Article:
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In Moshe's warning to Pharaoh (in Hashem's name) of the fourth plague, arov, he adds (Ex. 8:18-19):

וְהִפְלֵיתִי בַיּוֹם הַהוּא אֶת-אֶרֶץ גֹּשֶׁן אֲשֶׁר עַמִּי עֹמֵד עָלֶיהָ לְבִלְתִּי הֱיוֹת-שָׁם עָרֹב... וְשַׂמְתִּי פְדֻת בֵּין עַמִּי וּבֵין עַמֶּךָ

"I will distinguish at that time the land of Goshen, where My people are located, that there shall not be arov there... I will make a separation between My people and yours."

Similar statements are made concerning the plagues of pestilence (9:4) and the death of the firstborn (11:7). About the hail and the darkness, Moshe doesn't say anything to this effect, but the narrative records that the Jews weren't affected (9:26, 10:23). Nothing is said explicitly regarding any of the other plagues.

Why is this? According to the Midrash (Shemos Rabbah 9:10) that, for example, the plague of blood didn't affect the Jews either, why is this "distinction" spelled out only beginning with arov? Conversely, are there any sources that suggest that some of the plagues indeed did affect the Jews, and that they were exempted only from the ones where it's specified otherwise?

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Related: judaism.stackexchange.com/q/13407/5 –  Seth J Jan 22 '12 at 22:25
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3 Answers 3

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  • The Ibn Ezra (7:24) says that Jews were affected by the first three plagues (Blood, Frogs, and Lice), since:

    1. That's the story the verses tell
    2. They weren't that bad (i.e. only an inconvenience, I guess. - he says that the Jews also dug for water)

    They were spared from Wild Animals because it was a harsh plague. They were also spared from Pestilence and Hail for the sake of their animals.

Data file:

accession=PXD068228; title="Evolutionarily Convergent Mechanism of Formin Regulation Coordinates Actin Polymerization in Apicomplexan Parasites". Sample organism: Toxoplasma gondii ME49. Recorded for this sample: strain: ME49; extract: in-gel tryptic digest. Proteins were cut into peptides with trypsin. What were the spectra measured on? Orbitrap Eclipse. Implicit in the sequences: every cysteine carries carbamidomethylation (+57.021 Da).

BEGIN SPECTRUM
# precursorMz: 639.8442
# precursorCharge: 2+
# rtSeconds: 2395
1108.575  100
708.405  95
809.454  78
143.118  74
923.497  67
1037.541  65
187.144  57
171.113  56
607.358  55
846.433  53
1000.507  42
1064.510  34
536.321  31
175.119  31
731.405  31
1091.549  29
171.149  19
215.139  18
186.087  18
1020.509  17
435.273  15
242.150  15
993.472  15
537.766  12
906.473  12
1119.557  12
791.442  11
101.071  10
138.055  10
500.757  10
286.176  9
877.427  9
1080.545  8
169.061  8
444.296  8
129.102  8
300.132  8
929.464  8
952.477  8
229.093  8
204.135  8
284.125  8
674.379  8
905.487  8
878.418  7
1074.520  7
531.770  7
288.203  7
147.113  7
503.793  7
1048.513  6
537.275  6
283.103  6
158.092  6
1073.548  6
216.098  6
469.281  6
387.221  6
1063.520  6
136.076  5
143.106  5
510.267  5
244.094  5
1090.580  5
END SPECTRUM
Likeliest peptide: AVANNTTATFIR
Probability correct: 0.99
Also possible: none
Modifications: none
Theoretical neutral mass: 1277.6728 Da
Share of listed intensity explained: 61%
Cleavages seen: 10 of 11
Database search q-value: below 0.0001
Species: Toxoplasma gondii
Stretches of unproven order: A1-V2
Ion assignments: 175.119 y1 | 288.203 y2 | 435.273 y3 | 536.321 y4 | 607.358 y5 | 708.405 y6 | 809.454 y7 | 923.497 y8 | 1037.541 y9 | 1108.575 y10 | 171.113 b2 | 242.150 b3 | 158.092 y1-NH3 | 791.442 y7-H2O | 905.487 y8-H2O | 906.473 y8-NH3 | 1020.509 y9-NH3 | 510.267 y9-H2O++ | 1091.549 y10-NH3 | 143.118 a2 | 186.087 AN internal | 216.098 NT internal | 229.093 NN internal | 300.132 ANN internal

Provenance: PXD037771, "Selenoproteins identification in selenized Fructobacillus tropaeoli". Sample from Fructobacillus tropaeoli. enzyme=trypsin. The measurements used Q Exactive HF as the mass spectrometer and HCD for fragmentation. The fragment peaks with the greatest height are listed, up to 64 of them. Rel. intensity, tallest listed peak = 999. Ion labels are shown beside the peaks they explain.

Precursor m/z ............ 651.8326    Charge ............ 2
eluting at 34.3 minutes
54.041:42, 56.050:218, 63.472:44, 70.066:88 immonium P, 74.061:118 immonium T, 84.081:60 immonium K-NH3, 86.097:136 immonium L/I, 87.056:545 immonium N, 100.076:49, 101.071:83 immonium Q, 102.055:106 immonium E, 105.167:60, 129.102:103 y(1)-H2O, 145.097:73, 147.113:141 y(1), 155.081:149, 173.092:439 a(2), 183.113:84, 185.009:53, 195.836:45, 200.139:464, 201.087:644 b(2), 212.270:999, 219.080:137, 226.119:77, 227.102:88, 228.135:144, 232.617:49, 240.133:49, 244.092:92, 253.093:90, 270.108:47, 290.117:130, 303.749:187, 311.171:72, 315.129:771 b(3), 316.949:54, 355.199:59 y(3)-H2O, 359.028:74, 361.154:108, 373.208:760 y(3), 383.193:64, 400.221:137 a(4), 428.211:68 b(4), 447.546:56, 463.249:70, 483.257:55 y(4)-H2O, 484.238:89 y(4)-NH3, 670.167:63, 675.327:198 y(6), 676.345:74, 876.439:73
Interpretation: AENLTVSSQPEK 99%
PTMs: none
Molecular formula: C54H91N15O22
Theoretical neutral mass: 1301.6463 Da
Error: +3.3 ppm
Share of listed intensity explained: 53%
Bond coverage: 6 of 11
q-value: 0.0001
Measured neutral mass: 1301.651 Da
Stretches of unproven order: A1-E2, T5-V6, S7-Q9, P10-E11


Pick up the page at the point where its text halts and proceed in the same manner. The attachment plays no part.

They were not spared from Boils. The Ibn Ezra doesn't give a reason, but I guess it's because the verse doesn't mention it.

    They were not spared from Locusts, since they were leaving anyway and didn't need the crops.

  • The Lubavitcher Rebbe (Likutei Sichot vol 11, pg 31-32) brings (and questions) the Radvaz who disagrees with the Ibn Ezra's interpretation and brings proofs from the verses.

    Then the Rebbe brings the Rambam (in his Commentary on the Mishna - Avot 5:4) who says that the Jews were not affected by Blood or Frogs, but were affected (albeit without pain) by Lice.

    The Rebbe then says that Rashi agreed that the simple meaning of the verses indicate that the Jews were affected by the first 3 plagues. The first two plagues were to attack the god of the Egyptians, the Nile River. If part of the River was unaffected, Pharaoh would use this as a proof that the Nile was stronger than G-d, which is why everyone was affected.

    The plague of Lice was intended to get the Egyptian magicians to admit that it was "the Finger of G-d". If the plague was limited in anyway, the magicians would say that all the plague proved was that Moshe and Aharon were better magicians than they were, since they couldn't produce the lice at all, but even Moshe and Aharon couldn't make the lice extend over the whole country of Egypt. Therefore even the Jews in Goshen were affected by the Lice.